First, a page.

Choppertown: The Sinners
Choppertown: The Sinners, paints a realistic picture of what it means to be a biker — no mean feat, considering how negative the image of bikers tends to be in America. From drunken slobs to violent outlaws, movies, television shows, books, and newspapers have created a fictional image of a motorcyclist that so many people have accepted as real. Choppertown thus provides a valuable service by dispelling all the falsehoods and revealing the truth.
Choppertown: The Sinners, presents the culture of a southern Californian motorcycle club called "The Sinners." The club revolves around motorcycles and the movie revolves around a build. There isn’t exactly a narrative to the movie, but as the club bands together to build an inexpensive motorcycle from throw away parts for fellow Sinner Kutty Noteboom, members give interviews and the viewer is exposed to the world of Choppertown.
Love and Choppers
Choppertown is a biker movie on the outside, but on the inside it's arguably a story about the bonds of friendship and community. It's also perhaps in some ways a love story — the love a person has for building something with their own two hands (and the hands of their friends).
Kutty Noteboom is a motorcycle rider and punk rocker who really wants to build a new chopper but doesn't have tons of money or resources. What Kutty Noteboom does have is great friends, resourcefulness, and a real knowledge of motorcycles. He and other members of the Sinners motorcycle club hit the junk yards, learn how to improvise, and demonstrate how much people can accomplish when they work together.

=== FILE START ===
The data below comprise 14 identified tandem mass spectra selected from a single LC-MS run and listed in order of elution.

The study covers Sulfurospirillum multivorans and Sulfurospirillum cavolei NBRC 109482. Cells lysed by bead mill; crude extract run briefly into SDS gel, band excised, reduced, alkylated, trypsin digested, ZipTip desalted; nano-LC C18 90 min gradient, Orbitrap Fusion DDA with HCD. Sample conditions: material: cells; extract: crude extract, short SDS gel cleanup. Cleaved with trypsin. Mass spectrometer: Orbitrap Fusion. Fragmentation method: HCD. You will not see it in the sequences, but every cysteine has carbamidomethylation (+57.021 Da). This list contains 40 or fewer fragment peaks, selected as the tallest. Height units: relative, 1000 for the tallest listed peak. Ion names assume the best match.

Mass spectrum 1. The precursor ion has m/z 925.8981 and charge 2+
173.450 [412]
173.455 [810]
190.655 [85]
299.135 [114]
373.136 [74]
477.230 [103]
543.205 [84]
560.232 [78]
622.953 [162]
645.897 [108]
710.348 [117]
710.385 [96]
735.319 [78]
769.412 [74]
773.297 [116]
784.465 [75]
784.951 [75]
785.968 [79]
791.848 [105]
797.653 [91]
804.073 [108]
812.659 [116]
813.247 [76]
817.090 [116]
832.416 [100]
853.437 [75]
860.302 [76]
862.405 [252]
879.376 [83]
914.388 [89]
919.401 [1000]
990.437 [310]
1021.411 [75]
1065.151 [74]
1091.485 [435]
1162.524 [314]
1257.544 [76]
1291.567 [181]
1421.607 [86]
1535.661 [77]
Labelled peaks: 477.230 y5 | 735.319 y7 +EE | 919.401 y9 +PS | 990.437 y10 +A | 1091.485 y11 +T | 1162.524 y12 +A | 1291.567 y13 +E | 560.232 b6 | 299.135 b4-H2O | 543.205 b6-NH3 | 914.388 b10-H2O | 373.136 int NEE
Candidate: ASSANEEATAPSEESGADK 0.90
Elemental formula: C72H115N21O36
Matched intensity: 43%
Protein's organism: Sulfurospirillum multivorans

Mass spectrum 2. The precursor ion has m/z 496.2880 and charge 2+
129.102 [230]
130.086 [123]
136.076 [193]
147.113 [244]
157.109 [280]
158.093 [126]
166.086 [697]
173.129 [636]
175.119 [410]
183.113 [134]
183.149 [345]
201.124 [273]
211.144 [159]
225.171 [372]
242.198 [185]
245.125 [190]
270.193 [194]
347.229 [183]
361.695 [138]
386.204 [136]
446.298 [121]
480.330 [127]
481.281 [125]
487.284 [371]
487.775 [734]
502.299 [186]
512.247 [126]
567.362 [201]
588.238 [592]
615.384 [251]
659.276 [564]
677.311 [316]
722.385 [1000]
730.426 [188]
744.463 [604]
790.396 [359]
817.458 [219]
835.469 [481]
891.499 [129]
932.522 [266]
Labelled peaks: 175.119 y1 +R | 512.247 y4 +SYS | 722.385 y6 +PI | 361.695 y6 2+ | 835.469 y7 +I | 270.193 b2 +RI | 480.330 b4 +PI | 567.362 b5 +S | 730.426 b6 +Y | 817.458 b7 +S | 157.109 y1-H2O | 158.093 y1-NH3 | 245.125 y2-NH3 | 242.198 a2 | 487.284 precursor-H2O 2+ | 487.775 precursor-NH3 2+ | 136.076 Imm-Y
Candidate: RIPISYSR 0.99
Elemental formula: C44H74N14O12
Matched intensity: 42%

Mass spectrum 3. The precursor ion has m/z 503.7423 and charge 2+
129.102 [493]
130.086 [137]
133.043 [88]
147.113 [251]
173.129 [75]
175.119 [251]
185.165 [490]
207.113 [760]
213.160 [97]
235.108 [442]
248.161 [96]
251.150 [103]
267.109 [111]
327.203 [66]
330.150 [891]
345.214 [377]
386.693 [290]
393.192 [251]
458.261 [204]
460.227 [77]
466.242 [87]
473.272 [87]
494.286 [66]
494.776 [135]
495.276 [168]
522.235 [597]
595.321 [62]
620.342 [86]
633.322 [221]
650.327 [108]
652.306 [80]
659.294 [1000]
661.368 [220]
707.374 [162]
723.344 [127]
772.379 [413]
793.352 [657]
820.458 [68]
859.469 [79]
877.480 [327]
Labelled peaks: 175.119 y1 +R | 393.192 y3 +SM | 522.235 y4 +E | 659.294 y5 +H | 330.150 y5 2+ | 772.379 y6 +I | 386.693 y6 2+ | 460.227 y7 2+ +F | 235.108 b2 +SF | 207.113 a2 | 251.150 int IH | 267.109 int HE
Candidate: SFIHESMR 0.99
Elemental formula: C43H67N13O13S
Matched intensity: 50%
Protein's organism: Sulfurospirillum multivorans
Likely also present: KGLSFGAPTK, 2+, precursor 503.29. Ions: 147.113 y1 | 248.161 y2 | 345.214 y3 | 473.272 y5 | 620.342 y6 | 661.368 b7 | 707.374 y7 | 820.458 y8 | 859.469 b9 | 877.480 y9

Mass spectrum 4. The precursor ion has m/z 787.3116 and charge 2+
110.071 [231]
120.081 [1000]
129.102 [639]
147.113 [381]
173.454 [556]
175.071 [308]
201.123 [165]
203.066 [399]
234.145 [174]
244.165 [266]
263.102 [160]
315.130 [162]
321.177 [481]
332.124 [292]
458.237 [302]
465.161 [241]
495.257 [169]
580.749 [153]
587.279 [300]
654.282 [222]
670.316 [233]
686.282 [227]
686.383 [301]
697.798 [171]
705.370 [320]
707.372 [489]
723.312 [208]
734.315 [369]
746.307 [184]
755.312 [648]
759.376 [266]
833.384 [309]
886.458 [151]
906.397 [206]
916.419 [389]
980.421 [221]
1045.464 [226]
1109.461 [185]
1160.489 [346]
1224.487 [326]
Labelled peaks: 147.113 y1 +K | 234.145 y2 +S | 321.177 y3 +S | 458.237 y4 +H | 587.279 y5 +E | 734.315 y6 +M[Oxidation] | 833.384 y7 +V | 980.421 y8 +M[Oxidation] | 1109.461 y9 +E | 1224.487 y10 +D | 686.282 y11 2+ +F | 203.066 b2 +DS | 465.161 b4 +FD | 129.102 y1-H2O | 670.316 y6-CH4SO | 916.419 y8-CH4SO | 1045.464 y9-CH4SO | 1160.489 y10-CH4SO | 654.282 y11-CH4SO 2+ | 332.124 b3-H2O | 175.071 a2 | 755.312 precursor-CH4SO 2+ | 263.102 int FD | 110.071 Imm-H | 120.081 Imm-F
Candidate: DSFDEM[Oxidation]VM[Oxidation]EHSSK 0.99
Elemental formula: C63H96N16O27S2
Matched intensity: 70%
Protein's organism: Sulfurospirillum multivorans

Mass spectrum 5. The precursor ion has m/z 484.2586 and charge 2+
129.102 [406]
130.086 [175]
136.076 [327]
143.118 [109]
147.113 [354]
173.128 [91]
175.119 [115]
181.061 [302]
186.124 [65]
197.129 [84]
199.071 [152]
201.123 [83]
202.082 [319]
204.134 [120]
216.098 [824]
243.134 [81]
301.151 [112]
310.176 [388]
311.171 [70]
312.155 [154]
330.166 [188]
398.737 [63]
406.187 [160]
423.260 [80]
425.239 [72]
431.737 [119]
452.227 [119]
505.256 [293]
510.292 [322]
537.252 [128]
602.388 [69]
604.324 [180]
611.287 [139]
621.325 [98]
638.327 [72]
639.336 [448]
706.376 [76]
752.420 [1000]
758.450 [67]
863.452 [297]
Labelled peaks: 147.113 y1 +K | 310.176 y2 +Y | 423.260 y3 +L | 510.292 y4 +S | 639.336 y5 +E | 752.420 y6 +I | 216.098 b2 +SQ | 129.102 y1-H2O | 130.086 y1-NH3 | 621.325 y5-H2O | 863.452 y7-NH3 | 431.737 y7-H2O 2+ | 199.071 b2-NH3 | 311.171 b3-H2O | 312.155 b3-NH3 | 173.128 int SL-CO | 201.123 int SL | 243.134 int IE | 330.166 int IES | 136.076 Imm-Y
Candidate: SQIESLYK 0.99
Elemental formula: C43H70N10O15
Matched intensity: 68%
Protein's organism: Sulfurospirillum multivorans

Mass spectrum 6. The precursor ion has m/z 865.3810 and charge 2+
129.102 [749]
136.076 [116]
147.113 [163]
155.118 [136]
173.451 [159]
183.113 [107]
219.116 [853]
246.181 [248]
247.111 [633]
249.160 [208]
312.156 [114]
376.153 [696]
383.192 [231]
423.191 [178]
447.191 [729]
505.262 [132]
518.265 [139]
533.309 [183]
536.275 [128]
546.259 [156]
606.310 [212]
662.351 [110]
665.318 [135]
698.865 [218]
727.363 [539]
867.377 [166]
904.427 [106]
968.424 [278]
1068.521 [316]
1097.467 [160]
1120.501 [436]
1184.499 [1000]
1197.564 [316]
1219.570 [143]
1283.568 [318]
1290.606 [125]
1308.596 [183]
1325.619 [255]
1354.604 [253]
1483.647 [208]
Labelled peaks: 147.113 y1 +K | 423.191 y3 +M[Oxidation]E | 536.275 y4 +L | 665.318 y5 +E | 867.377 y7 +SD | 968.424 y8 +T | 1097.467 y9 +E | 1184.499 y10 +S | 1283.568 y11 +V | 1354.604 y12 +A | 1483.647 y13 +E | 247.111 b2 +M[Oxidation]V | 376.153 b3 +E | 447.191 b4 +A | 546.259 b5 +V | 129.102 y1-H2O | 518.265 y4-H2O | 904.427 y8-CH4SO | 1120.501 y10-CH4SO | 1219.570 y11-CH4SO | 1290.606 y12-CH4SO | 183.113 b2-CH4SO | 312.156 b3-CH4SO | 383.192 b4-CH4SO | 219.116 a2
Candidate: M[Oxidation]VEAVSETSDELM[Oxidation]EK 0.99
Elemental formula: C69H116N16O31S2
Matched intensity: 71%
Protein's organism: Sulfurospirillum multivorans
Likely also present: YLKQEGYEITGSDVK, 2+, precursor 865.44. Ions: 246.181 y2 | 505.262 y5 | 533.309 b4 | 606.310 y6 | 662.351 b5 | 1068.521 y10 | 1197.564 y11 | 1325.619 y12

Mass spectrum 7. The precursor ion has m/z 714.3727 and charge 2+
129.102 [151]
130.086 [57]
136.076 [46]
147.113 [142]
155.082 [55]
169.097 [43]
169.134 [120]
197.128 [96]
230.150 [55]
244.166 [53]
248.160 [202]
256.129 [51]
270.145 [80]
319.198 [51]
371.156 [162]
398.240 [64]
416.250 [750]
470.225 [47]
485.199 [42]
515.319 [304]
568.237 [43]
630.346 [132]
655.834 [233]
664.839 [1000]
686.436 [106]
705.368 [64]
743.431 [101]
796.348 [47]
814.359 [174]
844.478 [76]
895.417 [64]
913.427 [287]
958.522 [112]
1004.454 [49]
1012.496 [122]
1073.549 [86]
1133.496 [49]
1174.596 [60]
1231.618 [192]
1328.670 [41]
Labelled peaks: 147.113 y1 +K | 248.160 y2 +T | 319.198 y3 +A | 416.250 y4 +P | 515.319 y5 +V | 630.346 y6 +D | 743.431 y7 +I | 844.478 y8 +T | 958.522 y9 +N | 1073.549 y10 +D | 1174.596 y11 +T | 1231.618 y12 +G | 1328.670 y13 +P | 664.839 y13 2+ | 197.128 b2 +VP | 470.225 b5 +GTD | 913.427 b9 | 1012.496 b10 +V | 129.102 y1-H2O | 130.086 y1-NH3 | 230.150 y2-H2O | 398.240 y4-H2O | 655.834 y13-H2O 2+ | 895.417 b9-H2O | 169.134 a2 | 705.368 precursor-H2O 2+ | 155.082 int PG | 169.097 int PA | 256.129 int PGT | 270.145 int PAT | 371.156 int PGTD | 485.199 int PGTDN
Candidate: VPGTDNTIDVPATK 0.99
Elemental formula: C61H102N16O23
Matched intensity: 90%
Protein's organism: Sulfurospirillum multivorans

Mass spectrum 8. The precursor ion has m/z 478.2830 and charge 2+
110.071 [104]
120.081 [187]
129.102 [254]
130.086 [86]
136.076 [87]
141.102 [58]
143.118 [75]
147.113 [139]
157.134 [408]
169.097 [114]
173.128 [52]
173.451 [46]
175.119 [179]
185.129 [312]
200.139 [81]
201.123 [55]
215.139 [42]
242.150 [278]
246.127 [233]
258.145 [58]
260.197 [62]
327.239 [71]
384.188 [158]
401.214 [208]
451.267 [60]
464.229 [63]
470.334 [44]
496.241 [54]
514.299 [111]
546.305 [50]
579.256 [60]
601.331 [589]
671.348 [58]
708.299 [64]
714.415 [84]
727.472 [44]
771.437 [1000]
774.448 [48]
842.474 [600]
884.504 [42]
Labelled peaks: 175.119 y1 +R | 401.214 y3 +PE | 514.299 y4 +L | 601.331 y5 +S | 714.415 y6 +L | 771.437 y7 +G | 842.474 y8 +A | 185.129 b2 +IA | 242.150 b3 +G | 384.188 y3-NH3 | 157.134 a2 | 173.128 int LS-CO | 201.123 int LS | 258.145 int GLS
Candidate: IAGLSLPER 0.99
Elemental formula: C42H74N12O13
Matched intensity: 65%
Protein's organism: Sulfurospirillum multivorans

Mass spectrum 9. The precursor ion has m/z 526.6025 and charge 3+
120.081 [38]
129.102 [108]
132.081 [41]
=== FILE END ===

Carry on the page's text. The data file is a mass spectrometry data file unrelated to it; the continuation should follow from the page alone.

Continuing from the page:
The motorcycle in Choppertown is a vehicle — literally and figuratively — for learning, teaching, and friendship.
No School Like Old School
So what’s it really like to be a biker? There are a lot of mechanic-themed reality TV shows these days and all of them have a bright, shiny, new look to them. But that's not what living in garage bay is really like, is it? Choppertown is a greasy movie with greasy mechanics — the Sinners don't put on airs trying to look freshly scrubbed and sponsored by large corporations. That's part of what's real about them and thus what's real about this documentary.
It's also a matter of being "old school" — the work that they do on cars and motorcycles belongs more to the 50s and 60s when young people were custom building hot rods in their garages instead of spending big bucks to have it done for them. The results are "old school" as well; Kutty Noteboom acknowledges that while the custom motorcycles he makes are new, their look makes them appear like older classics.
Praise for Choppertown
Pretty much everyone who has seen Choppertown: The Sinners, has offered nothing but praise for it:
Cycle World says: "Forget the so-called 'reality' chopper shows on TV. This is the real thing."
BSH Magazine writes: "Quite simply the best documentary ever made about custom bikes."
Hot Bike added: "This film captures the true reality of motorcycling."
American V-Twin Magazine writes: "Choppertown is up there with the giants as a potentially life-changing classic."
The Horse Backstreet Choppers writes: "KICK ASS! An inspirational portrayal of today's true chopper heroes."